Of Race and Riots: An American Abroad’s Perspective on the ‘Racial War’ in America

/// Bekah Scheiner

 

The slogan “Unity in Diversity” I daily see during the bike ride to my temporary apartment in Amsterdam, ironically has not made its way to a country as diverse as the United States. A country that, excluding actual Native Americans, is completely composed of either immigrants of first, second, third, or at most tenth generation Americans. Honestly, I probably would have never fully understood this glaring omission until I studied abroad in a country that is even more ‘progressive’ than the land of opportunity.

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During my past few months studying here, I found myself ‘unlearning’ many of the behaviors and mentalities I picked up while growing up in the United States. I started to realize that despite normative rhetoric in my home country, America was in fact not the center of the world and not having any knowledge about another culture was not a testament to your nationalism, but simply a sign of ignorance. My time abroad allowed me to learn new lessons on Dutch tolerance and gain new multicultural perspectives at a comfortable rate; giving me the time to fully unlearn previous teachings without the feeling the full effect of any growing pains. However, I cannot say the same for all of my fellow citizens back in the States. It seems that, as a nation, we’re going to have a lot growing to do and from what from the looks of it, it’s going to be a painful process.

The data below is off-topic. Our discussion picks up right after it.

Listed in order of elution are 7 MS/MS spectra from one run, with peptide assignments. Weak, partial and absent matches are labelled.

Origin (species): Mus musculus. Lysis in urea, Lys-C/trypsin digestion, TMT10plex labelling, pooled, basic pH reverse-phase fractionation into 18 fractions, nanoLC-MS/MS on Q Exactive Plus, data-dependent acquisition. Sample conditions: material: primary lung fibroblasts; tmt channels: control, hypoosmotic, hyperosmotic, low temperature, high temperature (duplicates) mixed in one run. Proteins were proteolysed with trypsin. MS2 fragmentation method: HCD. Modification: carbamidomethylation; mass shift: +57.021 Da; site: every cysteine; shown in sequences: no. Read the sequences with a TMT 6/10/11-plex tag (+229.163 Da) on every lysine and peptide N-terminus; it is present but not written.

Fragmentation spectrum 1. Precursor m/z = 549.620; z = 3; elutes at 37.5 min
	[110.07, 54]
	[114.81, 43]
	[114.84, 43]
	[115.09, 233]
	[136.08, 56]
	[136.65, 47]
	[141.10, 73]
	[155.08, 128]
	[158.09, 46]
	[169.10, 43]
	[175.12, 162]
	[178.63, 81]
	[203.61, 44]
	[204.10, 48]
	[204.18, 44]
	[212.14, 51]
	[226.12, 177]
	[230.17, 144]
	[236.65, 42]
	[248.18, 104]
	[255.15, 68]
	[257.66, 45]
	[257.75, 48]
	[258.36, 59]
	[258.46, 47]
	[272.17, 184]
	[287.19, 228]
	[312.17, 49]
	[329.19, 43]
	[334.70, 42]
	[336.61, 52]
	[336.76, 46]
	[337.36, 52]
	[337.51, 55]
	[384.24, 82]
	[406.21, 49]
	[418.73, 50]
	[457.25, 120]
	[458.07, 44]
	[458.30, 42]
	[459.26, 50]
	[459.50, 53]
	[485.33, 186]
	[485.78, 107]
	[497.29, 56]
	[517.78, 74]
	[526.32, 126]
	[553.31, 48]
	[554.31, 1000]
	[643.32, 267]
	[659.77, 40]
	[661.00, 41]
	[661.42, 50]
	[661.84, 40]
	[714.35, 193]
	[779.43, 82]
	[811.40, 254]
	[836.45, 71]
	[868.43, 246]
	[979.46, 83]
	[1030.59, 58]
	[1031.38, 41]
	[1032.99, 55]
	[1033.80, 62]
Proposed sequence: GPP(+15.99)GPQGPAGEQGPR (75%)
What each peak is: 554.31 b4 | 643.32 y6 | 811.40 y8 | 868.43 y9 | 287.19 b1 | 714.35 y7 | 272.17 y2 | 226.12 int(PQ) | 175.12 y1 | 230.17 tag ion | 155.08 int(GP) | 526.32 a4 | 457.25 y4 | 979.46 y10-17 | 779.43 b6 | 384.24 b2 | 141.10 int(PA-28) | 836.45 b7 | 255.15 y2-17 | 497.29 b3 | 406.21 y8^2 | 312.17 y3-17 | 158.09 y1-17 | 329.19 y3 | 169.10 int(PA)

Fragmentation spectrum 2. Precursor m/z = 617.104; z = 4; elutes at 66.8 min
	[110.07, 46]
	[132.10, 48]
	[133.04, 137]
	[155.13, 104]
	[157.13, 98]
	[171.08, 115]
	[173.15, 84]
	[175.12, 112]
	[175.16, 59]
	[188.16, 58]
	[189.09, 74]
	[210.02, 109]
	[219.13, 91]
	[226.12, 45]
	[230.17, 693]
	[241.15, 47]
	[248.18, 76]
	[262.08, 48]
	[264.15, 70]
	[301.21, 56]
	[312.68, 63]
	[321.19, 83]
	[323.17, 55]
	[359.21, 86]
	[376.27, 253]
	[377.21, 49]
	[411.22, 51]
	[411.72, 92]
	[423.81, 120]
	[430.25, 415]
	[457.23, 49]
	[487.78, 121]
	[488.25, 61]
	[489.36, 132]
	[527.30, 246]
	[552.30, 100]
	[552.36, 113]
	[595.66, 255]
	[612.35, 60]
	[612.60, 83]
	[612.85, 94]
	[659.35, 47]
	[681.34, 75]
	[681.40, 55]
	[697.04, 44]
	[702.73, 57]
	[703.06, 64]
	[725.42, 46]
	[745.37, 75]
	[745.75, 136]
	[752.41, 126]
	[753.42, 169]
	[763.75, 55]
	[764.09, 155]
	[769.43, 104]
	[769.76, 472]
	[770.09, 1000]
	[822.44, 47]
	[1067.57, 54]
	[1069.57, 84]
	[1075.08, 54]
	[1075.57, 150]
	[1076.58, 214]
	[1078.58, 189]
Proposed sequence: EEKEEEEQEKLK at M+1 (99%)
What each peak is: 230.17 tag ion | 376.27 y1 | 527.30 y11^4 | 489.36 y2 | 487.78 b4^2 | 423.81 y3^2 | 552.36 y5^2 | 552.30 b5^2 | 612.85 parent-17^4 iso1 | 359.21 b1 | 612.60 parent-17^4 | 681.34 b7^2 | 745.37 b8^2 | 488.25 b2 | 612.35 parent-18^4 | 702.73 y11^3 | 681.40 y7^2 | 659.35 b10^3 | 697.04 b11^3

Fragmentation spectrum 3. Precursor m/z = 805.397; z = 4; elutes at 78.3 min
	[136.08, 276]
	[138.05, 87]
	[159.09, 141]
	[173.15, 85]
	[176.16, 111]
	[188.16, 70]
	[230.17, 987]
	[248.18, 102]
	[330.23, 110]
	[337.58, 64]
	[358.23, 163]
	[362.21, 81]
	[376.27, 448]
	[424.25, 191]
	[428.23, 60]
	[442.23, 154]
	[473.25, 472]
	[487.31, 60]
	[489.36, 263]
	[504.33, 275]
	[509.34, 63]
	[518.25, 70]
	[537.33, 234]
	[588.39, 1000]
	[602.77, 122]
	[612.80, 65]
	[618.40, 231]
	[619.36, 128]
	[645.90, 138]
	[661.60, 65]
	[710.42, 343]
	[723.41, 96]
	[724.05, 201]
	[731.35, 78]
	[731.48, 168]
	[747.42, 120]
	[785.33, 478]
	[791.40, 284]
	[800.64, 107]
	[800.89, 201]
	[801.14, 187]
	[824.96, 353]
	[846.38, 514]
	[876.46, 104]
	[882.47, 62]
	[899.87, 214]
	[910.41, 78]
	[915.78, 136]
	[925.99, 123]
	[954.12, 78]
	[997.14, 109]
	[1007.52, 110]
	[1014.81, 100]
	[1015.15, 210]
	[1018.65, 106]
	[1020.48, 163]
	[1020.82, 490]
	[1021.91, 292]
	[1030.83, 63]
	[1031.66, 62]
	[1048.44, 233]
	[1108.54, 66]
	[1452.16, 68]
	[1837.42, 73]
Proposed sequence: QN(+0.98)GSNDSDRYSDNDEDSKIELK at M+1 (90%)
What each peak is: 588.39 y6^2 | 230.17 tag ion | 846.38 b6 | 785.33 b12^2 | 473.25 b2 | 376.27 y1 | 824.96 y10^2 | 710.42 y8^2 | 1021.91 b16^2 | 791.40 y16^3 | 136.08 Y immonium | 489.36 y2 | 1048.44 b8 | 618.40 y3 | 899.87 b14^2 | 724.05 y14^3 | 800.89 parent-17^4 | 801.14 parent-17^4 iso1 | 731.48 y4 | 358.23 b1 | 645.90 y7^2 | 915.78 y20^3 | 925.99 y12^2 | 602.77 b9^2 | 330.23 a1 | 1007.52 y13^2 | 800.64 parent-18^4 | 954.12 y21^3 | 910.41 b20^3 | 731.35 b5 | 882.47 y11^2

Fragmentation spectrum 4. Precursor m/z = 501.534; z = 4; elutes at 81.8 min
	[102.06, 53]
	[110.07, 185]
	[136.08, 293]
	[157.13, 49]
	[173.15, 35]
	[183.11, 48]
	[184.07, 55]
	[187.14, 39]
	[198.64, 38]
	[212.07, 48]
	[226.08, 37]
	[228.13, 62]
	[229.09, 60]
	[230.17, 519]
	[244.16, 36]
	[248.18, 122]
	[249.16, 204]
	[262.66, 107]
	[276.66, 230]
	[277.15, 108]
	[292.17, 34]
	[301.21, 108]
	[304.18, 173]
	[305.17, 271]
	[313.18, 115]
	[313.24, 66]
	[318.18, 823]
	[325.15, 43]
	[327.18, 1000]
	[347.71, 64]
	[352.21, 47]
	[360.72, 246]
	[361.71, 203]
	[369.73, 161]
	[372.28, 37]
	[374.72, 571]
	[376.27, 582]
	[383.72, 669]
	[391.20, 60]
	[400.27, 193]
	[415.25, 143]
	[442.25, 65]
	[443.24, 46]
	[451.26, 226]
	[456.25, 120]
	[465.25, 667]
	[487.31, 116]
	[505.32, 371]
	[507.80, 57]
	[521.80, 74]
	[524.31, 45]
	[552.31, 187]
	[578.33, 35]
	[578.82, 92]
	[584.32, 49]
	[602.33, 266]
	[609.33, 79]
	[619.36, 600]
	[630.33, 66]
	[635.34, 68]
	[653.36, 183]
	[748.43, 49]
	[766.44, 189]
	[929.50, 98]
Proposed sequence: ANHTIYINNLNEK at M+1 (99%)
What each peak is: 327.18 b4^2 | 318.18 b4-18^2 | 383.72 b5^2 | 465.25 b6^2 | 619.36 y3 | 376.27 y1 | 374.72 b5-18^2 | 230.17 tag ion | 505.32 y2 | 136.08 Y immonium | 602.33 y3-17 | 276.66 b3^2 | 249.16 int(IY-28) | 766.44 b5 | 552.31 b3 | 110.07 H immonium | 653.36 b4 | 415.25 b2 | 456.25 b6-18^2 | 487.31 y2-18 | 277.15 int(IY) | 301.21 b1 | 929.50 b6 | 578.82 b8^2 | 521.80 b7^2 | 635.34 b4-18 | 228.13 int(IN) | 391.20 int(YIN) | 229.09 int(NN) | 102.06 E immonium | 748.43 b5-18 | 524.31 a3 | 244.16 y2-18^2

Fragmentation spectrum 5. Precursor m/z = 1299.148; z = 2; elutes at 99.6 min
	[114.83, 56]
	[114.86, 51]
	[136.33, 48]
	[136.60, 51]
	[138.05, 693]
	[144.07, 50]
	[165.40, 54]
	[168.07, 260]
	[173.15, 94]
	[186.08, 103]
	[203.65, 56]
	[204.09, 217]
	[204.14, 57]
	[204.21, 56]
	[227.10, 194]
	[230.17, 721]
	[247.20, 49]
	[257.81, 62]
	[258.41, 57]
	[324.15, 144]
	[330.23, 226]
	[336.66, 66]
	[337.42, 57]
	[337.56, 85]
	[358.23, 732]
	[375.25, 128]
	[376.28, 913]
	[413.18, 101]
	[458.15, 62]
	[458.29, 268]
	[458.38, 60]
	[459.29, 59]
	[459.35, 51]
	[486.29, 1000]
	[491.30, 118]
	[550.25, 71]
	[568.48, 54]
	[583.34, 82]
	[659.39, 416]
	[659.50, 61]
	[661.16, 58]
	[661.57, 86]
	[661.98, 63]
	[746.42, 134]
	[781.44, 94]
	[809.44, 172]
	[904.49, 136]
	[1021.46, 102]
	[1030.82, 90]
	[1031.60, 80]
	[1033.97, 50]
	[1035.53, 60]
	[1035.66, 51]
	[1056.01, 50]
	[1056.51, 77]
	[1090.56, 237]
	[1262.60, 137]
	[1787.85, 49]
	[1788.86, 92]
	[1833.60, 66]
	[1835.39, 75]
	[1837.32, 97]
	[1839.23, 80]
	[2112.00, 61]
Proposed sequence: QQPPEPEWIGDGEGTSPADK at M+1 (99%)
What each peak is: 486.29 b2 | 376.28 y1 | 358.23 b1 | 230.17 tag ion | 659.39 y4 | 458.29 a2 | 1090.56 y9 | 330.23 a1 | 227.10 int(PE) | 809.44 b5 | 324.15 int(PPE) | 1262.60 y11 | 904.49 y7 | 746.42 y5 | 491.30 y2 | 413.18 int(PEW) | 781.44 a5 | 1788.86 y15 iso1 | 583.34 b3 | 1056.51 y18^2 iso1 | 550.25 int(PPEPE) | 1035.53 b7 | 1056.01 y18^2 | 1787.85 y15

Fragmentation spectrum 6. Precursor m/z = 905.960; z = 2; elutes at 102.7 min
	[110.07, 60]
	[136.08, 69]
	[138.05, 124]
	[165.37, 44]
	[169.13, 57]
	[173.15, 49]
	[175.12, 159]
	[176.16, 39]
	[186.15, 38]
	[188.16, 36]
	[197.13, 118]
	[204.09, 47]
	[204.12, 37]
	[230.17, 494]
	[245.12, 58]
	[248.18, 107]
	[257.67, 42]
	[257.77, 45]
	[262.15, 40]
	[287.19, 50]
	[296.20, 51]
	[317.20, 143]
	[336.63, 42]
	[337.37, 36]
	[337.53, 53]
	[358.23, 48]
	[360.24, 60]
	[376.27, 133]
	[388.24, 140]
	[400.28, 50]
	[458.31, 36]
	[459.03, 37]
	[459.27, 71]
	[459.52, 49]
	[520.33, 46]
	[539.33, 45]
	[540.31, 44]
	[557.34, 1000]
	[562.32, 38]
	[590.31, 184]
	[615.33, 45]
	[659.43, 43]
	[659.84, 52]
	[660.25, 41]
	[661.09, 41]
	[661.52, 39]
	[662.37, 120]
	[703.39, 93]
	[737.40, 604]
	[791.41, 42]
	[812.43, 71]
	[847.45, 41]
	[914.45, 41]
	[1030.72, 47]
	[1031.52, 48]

In case you have not heard, these past few weeks systematic racism has once again reared its ugly head in the form of police brutality. The use of excessive force has led to the deaths of Michael Brown, Eric Garner, Tamir Rice, Freddie Gray, among many other black men and women. Their deaths have caused a national outrage since many of these altercations were captured on tape and disseminated for the public to view and judge for themselves. In almost every case the people’s verdict was that these people were not guilty. But how does one change  a society after so much pain has been caused? Too many people have become jaded by a system that is obviously broken, too much hope has been stolen from them, too much distrust has been created, too many seeds of hatred have been planted.

I don’t have a solution for the issues surrounding the country, I don’t think that there is one solution or one step to take in order to alleviate some of the problems plaguing the country. But perhaps if we were able to look at one another, disregarding race, religion, gender, age, sexual orientation, educational background, political belief; if we were truly able to look at one another as fellow human beings rather than caricatures based off of stereotypes, that would be the first step in understanding the meaning of unity in diversity and only then will we be able to make lasting change.

 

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